The announcement that Angelia Jolie has undergone a double mastectomy to reduce her chances of developing breast cancer has many people wondering what BRCA1 is and how it relates to breast cancer.
It is important to realize that technically, BRCA1 (breast cancer susceptibility gene 1 - sometimes also called breast cancer predisposition gene 1), is not a cancer gene. Often in human genetics, genes are named for what happens when something, such as mutation, causes the gene to malfunction. They do not always indicate the true function of the gene in the body. Such is the case with BRCA1.
BRCA1 belongs to a class of genes called tumor-supressor genes. Tumor-supressor genes are involved in regulating how fast a cell divides. Normally, cell division involves a orderly series of events commonly called the cell cycle (see below).
So lets take a quick look at what is happening in this diagram. The cell cycle represents the life cycle of a cell. After cell division, cells are in the the first growth phase (G1) of the cell cycle. In order to divide again, cells need to progress through a phase where its DNA is replicated (S), then a second period of growth (G2). When these are complete, the cell can proceed into nuclear division (mitosis) and division of the cyoplasm (cytokinesis). The rate at which a cell can move through these phases and divide is based on a number of factors, including the presence of checkpoints (red lines in the diagram below). Checkpoints are not physical locations, but rather times within the cell cycle when special proteins monitor the condition of the cell.
The tumor-suppressor genes, such as BRCA1, are responsible for producing one set of these control proteins. BRCA1 is a gene whose protein is active in the tissues of the breast (and other tissues). The role of the proteins produce by BRCA1 is to monitor the condition of the DNA in the cell, mostly at the G1/S boundary. If the DNA is damaged, or mutated, then the cell is prevented from proceeding into the next phase of the cell cycle. However, if the BRCA1 gene itself is mutated, then the cell can proceed in the cell cycle even if it has damage to the DNA. If this damage causes the cell to develop cancer-like characteristics, then the constant division of this cell may form a mass of cells called a tumor. This is why BRCA1 is called a tumor-suppressor gene – it slows the rate of division and suppresses the formation of tumors. But note that its function is to check the DNA damage of all cells in the body, and slow the process of cell division.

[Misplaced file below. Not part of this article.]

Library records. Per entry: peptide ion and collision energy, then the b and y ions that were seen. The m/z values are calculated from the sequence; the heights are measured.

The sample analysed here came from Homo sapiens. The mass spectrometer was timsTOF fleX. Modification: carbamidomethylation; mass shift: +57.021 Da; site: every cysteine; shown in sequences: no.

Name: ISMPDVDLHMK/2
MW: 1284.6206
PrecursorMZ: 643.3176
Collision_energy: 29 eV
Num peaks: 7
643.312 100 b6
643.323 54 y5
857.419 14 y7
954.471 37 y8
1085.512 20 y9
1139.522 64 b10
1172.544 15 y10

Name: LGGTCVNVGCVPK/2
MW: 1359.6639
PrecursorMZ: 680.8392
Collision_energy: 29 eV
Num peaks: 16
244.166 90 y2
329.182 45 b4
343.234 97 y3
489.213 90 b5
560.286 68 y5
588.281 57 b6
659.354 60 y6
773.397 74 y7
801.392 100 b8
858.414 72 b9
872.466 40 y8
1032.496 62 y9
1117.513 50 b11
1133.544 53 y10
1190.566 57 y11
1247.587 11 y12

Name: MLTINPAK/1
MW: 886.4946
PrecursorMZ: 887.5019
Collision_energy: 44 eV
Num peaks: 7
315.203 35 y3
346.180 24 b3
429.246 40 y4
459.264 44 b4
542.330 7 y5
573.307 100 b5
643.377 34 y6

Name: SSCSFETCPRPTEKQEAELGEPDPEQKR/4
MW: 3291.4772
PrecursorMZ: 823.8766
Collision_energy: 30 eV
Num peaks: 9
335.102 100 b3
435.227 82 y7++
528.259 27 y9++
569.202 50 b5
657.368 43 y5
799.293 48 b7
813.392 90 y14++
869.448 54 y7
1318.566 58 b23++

So, the BRCA1 gene does not actually cause cancer, if it is defective allows cells that contain cancer-causing genes to divide rapidly. In other words, tumor-suppressor genes act like the breaks on a car. They slow how fast the cell moves through the cell cycle, and therefore divides. There are other genes, called proto-oncogenes, that act like gas pedals, they allow the cell to move more quickly through the cell cycle.
Normally, each cell of our body has two copies of BRCA1. One copy you inherited from mom, the other from dad. Only one copy needs to remain operational to keep control of the cell cycle. If a person inherits a defective copy of BRCA1, then they still have one good copy. In fact, almost 1 in 800 individuals have a defective copy of BRCA1. These individuals are susceptible to cancer, including breast cancer, because any mutation that causes the loss of the second BRCA1 gene would result in complete loss of control of the cell cycle – a characteristic of a cancer cell.
It is possible to use genetic testing to determine if you carry a defective BRCA1 gene, and thus a susceptibility for breast cancer. This appears to be the case for Angelia Jolie. She did not have breast cancer, but her family has a history of breast cancer, and a genetic test indicated the presence of a mutated BRCA1. This news that a celebrity such as Angelina has undergone a genetic test is going to lead to increase awareness that these tests exist. It is important to recognize that genetic testing is not only expensive, but it is still a relatively new science. This excellent video from Vanderbilt Health outlines some aspects of genetic testing that women should be aware of. We have posted some additional links below.